Archive for the ‘Frugality’ Category

Service of Self Restraint

Thursday, November 30th, 2017

Photo: jbsa.mil

Many stretch their money to give a little or big something to family and friends at this time of year. If you don’t put self restraint to work, you literally pay the price. I had a great idea for a gift for 2 good friends but to implement it meant spending a ridiculous sum. It’s not every day you think of the perfect gift for people who have everything but common sense said “move on.” I did so far.

Photo: foodiesnyc.com

There’s a new bakery that also sells sandwiches and salads near my office. I’ve been in twice to reconnoiter and I’ve left empty handed. One small beautiful pastry, that may or may not be tasty, costs what a scrumptious, though not as glam, cake does at Trader Joe’s. The price of an éclair, gone in two bites–far smaller than standard size–is $4.95.

Photo: yelp.com

I love flowers but daily pass by the many delis that sell tempting sunflowers and roses in peach, yellow and magenta. It makes no sense to buy them for myself. In summer, our apartment gets too hot when we’re not home so they don’t last long and in winter, the shock of the overheated apartment, when they come in from the cold, kills them pronto. And anyway, I have a collection of orchids, many of which, as I write, show signs of blossoms to come. When they bloom in winter I’m enchanted. In spring I cut daffodils, lilacs, peonies and daisies.

Self restraint isn’t any easier if faced with dietary restrictions. It rarely fails: people are forced to give up things they most love to eat. Was anyone advised to avoid grouse or liver ? [the two foods I most dislike].

Are you good at self-restraint? What are your tricks for avoiding temptation?

Photo: cartoonmovement.com

Service of Smart Frugality

Thursday, February 25th, 2016

pinching pennies

I was drawn to Sendhil Mullainathan’s Wall Street Journal article “Pinching Pennies in the Right Places,” because according to this Harvard professor of economics, my thinking, while intuitive, is wrong. Not surprised: I almost failed economics in college. I ended up passing the course by figuring out the answer and writing the opposite. On the other hand, what he wrote makes sense. Maybe I’d have aced his class.

He shared two instances where you’re at a store and the salesperson tells you that another branch 30 minutes away has what you want for less. One item costs $50 and would be $40 for the same model. The other item costs $400 and you could get it for $385.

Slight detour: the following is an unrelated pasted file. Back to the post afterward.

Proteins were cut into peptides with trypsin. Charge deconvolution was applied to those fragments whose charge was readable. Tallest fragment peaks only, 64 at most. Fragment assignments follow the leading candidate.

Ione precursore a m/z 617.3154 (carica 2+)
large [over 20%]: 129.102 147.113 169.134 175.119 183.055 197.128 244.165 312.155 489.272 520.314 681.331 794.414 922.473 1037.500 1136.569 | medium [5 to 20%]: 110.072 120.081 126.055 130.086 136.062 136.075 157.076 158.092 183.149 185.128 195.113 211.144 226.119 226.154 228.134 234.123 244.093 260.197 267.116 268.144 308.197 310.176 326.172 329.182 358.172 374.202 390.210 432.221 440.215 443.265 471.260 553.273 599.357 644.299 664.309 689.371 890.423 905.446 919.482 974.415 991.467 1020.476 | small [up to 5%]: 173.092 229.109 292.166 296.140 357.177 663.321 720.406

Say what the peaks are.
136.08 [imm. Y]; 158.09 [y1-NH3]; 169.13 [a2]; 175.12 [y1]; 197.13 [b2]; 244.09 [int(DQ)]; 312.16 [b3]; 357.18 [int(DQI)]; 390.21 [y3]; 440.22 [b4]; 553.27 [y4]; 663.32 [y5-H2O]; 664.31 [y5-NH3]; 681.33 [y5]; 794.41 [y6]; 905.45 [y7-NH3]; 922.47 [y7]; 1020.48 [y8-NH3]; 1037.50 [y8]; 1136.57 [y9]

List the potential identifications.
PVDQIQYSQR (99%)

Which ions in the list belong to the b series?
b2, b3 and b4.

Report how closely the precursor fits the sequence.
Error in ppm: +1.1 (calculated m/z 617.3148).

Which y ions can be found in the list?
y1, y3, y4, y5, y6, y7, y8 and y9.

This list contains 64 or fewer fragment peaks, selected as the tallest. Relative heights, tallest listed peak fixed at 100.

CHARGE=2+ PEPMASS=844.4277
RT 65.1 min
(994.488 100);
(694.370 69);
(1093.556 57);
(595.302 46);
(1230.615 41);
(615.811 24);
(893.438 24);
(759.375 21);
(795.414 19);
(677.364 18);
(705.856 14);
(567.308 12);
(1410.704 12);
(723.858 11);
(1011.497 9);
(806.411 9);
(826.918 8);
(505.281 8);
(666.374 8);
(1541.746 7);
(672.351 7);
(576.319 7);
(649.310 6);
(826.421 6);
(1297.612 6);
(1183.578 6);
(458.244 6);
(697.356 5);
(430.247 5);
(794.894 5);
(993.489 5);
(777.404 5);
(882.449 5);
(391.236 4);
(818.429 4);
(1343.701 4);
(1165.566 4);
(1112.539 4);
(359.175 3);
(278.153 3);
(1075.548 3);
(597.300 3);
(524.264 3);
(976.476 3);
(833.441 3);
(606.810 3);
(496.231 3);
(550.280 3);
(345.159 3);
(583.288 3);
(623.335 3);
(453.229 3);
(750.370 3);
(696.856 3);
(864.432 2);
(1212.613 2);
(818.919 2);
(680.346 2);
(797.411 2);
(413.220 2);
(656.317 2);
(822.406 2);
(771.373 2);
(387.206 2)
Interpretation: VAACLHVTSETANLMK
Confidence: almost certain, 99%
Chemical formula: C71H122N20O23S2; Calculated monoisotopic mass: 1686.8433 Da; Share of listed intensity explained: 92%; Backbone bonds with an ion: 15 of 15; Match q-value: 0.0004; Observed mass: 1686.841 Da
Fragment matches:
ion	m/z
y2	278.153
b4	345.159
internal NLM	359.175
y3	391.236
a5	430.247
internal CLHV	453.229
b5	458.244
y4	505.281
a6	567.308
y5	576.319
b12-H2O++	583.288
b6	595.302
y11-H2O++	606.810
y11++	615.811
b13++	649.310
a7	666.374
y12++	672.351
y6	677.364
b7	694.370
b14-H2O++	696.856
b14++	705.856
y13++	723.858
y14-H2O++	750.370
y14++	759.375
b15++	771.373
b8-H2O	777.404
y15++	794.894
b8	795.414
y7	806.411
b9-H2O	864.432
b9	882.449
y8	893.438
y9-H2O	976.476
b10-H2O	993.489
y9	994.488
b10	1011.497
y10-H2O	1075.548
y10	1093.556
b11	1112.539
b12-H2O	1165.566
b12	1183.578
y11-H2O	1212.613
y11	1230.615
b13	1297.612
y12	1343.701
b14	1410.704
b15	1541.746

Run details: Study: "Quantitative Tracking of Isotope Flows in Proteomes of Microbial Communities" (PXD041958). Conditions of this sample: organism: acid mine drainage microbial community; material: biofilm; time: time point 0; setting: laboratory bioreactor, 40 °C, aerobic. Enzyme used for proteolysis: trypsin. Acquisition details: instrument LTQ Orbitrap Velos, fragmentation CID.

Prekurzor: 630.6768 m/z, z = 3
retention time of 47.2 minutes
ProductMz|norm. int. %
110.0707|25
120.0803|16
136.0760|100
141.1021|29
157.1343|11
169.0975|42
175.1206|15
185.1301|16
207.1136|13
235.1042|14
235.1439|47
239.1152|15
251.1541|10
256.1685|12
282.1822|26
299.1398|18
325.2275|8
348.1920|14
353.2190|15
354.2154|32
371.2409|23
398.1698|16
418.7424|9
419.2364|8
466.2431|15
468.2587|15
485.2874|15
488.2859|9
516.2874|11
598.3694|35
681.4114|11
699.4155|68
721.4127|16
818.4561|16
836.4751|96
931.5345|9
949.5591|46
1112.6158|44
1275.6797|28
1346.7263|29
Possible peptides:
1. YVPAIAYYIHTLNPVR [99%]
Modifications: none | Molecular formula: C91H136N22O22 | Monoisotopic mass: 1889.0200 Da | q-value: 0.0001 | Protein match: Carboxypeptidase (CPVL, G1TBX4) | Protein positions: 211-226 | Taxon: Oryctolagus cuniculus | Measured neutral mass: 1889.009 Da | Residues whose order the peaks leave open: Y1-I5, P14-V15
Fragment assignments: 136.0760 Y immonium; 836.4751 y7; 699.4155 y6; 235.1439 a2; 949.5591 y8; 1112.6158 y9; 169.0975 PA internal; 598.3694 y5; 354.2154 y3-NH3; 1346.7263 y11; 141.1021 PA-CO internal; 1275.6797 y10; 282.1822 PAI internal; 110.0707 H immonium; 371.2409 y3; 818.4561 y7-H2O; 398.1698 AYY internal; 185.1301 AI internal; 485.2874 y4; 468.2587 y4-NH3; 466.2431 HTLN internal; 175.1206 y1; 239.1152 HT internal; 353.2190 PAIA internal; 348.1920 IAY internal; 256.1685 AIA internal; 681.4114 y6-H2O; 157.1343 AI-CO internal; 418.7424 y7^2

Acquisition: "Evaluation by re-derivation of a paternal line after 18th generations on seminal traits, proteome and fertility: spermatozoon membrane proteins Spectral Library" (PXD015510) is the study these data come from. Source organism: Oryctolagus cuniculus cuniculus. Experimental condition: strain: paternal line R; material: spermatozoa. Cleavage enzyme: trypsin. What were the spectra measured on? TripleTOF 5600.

20 percent off“Research by Daniel Kahneman and Amos Tversky the psychologists whose work helped spawn behavioral economics, suggests that people are more likely to make the trip for the $40 headphones than for the $385 speakers,” wrote Mullainathan. That would be a mistake. “In each case it will take 30 minutes to save some money. But with the headphones, you save $10; with the speakers, you save $15.” He continued: “It’s as if you had two identical job offers, but one paid $20 an hour and the other $30. Yet you consistently chose the lower-paying job.”

He observed that people spend chunks of time finding the best deal on a pair of jeans and none on the fees charged by mutual funds for example. “Do Consumers Make Too Much Effort to Save on Cheap Items and Too Little to Save on Expensive Items?” is the title of the paper of Ben-Gurion University economist Ofer H. Azar. Mullainathan’s answer is “Yes.”

piggy bankThere is an exception according to Anuj K. Shah from the University of Chicago who conducted research with Mullainathan and Princeton psychology professor Eldar Shafir. “Poorer people tend to value a dollar more consistently, irrespective of the context. It is not simply that those with less money pinch more pennies; it is that they are compelled to value those pennies in absolute rather than relative terms…A dollar saved is a dollar to be spent elsewhere, not merely a piece of token accounting.”

Mullainathan advises: “When it comes to money, stop looking at relative values and start looking at absolutes. Dollars, not percentages, matter. In this case, the well-off can learn something about money management from the poor.”

How much would you have to save to travel for 30 minutes? Are you, like most, driven more by the percentage of a discount—which was 20 percent off the $50 headphones and 3.75 percent off the $400 speakers–than by the amount of money saved?

Driving in traffic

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